Where shall we eat tonight? If that's not the burning question of our time, it is surely one that torments those who want to win at the restaurant game. Where, then, can one turn for reliable, independent and authoritative advice? Where else, one might ask, but the nation's most popular guides, the Zagat surveys?
Between iconic wine-dark covers emblazoned with bold white type, each Zagat survey lists hundreds of restaurants, all rated on food, decor and service by a supposedly impartial and knowing public rather than by professional critics. The guides are nothing if not handy, with concise codes telling readers everything they need to know about a restaurant, except what to order. As the publishers do not reimburse their respondents for meals (although they do compensate each one with a copy of the final work), they can review more establishments than would be humanly or financially feasible for one person, or even one periodical. In last year's survey of New York City, 20,424 people rated nearly 2,000 places.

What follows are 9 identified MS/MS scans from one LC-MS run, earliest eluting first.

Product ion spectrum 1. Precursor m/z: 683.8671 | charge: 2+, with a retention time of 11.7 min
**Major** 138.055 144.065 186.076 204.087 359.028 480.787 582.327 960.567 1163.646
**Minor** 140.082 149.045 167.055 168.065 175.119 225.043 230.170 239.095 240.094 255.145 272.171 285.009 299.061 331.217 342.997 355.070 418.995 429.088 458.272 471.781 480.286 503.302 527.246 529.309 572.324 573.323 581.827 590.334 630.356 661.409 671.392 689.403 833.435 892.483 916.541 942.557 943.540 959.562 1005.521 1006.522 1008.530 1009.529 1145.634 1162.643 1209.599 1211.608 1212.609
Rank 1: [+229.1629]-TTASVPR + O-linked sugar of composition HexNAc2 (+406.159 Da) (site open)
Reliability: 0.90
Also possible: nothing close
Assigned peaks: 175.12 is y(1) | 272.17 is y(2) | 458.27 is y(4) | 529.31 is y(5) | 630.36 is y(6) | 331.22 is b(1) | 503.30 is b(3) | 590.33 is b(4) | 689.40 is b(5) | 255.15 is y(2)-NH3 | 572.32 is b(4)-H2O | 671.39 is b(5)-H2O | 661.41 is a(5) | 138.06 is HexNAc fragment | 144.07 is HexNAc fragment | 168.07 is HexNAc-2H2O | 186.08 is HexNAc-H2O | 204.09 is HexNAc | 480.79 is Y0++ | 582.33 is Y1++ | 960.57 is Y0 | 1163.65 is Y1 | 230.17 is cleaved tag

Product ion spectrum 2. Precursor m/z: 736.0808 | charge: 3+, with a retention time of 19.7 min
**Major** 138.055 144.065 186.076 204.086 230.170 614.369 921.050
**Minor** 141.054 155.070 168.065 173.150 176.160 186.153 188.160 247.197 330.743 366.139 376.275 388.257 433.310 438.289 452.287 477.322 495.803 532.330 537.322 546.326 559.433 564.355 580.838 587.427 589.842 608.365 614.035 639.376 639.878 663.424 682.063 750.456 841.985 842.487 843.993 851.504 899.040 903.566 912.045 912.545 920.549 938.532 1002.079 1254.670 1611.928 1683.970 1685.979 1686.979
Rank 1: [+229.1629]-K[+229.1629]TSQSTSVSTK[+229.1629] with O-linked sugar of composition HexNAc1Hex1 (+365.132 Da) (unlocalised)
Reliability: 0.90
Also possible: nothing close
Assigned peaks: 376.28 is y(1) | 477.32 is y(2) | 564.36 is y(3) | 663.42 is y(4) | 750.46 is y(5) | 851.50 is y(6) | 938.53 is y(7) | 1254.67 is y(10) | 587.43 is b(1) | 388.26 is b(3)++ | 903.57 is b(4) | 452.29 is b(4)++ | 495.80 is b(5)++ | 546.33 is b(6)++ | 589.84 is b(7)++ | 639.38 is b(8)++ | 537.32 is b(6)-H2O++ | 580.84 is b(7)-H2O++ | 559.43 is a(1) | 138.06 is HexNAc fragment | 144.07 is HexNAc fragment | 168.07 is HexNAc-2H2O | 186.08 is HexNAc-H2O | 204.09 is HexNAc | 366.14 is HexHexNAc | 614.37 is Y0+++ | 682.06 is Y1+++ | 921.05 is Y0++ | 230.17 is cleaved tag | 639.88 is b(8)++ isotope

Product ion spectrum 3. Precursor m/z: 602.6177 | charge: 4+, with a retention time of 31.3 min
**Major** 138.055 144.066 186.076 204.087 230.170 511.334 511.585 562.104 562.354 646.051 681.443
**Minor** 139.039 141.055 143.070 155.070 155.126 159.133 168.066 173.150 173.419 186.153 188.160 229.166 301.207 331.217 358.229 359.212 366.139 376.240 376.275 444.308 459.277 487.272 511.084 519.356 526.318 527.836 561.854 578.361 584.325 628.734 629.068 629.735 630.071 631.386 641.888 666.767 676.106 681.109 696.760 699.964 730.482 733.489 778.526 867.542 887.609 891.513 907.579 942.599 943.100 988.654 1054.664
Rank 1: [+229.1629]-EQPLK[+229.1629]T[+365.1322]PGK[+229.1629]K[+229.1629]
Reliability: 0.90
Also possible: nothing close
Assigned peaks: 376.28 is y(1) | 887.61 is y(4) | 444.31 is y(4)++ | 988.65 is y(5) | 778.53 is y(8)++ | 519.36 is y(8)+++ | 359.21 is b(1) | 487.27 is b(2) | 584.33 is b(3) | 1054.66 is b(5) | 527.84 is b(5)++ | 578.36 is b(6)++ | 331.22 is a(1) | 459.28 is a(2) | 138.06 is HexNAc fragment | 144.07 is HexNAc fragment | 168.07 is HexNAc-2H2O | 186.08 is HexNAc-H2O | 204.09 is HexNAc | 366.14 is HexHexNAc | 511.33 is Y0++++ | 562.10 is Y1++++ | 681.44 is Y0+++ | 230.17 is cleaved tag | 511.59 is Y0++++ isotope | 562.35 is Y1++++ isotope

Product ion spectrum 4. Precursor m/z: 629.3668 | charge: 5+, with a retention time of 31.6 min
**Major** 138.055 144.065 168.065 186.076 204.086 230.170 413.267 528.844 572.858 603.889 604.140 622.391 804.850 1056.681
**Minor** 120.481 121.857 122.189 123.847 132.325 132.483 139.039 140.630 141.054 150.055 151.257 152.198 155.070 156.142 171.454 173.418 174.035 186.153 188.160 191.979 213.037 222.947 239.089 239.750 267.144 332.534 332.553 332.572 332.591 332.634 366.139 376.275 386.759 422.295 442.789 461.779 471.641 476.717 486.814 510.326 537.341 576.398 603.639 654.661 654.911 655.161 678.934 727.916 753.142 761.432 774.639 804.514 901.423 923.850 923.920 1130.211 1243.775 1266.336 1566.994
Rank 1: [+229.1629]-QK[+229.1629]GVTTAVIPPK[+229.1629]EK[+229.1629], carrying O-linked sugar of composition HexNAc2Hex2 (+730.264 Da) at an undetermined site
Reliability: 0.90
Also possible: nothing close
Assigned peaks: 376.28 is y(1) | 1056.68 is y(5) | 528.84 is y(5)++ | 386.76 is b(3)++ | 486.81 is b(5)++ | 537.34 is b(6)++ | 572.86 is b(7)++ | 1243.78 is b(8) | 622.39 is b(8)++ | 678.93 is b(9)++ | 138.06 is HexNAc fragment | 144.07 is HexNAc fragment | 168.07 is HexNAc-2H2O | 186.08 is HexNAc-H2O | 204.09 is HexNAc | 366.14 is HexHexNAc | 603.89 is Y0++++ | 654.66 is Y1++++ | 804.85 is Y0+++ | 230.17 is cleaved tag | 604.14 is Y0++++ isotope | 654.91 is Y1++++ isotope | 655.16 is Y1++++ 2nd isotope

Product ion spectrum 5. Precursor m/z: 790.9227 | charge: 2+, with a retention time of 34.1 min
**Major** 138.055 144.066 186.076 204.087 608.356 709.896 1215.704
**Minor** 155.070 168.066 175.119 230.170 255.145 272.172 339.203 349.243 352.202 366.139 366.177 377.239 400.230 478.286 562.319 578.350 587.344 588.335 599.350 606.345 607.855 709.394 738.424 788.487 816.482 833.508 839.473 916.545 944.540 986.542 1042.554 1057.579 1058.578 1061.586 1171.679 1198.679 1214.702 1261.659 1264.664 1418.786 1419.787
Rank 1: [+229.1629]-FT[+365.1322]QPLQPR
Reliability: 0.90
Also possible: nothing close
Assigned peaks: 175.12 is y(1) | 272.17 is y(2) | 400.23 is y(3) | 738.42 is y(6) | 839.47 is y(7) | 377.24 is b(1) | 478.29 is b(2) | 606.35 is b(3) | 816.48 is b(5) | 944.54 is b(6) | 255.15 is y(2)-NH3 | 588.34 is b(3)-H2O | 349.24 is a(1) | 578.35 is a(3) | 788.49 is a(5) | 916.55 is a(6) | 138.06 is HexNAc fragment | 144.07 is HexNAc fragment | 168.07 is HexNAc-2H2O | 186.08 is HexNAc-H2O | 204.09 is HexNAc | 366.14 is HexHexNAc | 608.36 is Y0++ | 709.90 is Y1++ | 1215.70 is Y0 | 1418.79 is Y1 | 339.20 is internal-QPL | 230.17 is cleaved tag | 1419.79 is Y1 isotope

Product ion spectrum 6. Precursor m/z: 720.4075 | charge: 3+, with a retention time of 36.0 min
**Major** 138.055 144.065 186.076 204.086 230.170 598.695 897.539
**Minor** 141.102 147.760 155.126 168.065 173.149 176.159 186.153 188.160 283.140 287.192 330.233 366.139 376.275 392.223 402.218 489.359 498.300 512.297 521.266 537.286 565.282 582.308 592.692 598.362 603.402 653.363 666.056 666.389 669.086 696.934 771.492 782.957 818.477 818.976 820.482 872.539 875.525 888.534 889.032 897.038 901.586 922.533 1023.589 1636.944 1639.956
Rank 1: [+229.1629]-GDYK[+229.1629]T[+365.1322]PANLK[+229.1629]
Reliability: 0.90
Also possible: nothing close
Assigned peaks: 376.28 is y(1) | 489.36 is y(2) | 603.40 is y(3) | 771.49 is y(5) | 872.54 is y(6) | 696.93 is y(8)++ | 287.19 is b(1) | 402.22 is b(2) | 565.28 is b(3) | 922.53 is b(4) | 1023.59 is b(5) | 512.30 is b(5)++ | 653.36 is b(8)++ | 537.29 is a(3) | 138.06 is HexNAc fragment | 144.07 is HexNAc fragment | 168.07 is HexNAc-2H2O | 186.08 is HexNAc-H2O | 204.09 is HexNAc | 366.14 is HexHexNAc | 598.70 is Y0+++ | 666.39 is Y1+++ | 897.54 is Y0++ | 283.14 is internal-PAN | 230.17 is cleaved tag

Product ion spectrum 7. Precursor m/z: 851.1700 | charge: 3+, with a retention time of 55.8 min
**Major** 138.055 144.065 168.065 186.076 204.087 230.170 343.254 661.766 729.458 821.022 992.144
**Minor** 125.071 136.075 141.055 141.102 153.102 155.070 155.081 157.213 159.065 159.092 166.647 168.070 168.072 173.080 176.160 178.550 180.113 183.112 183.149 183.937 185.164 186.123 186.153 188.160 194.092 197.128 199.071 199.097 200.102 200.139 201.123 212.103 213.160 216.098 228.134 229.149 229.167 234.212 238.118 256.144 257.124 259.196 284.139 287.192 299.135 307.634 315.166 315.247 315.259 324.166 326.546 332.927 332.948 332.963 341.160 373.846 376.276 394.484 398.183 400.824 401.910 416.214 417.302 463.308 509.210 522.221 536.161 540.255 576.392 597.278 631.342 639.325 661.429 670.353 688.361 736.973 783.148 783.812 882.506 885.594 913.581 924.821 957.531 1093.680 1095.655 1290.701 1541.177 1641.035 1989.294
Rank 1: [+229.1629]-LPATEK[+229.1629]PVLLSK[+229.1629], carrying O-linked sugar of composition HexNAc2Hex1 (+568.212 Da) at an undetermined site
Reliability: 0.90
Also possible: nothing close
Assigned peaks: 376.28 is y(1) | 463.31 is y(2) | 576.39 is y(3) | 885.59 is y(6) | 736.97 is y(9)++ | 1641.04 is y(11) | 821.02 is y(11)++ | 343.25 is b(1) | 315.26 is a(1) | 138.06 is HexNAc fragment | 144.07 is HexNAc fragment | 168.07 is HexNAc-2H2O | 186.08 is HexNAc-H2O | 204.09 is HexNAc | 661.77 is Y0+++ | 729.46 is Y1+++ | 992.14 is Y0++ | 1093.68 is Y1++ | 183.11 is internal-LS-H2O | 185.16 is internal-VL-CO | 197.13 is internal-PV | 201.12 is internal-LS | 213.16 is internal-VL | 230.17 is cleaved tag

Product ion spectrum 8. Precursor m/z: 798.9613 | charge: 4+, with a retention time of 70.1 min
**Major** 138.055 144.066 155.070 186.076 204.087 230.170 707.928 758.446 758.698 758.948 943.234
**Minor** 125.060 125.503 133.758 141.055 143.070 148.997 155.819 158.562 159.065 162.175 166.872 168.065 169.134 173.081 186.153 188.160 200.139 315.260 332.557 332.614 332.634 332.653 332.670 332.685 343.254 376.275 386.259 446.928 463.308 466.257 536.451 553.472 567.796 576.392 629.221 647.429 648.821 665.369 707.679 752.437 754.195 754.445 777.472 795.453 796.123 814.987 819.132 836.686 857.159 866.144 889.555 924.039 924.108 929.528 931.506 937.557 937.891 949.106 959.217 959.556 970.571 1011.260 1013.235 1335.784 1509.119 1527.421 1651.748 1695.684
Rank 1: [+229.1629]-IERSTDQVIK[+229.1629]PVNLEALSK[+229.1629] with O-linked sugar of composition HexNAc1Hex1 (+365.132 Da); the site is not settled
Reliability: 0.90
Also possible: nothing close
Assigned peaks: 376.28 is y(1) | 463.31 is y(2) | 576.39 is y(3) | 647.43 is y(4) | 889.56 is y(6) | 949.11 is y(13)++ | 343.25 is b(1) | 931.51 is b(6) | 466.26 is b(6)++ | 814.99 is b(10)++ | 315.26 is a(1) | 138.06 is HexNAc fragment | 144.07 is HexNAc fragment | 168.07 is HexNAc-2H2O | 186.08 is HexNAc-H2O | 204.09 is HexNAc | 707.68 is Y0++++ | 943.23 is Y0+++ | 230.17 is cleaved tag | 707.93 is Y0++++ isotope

That unrivaled scope, and the democratic voting system, have earned the Zagat surveys many encomiums. According to its back-cover blurbs, the guide has been dubbed "the gastronomic bible" by the Wall Street Journal, "indispensable" by the Los Angeles Times and "the single best source of accurate dining information" by the Washington Post, which apparently doesn't mind undercutting its own critics. In this culture of celebrity, it is no surprise to find additional endorsements from Bill Cosby ("I love good food. That's why I love Zagat") and Andrew Lloyd Webber ("Obliterates the need for any other guide").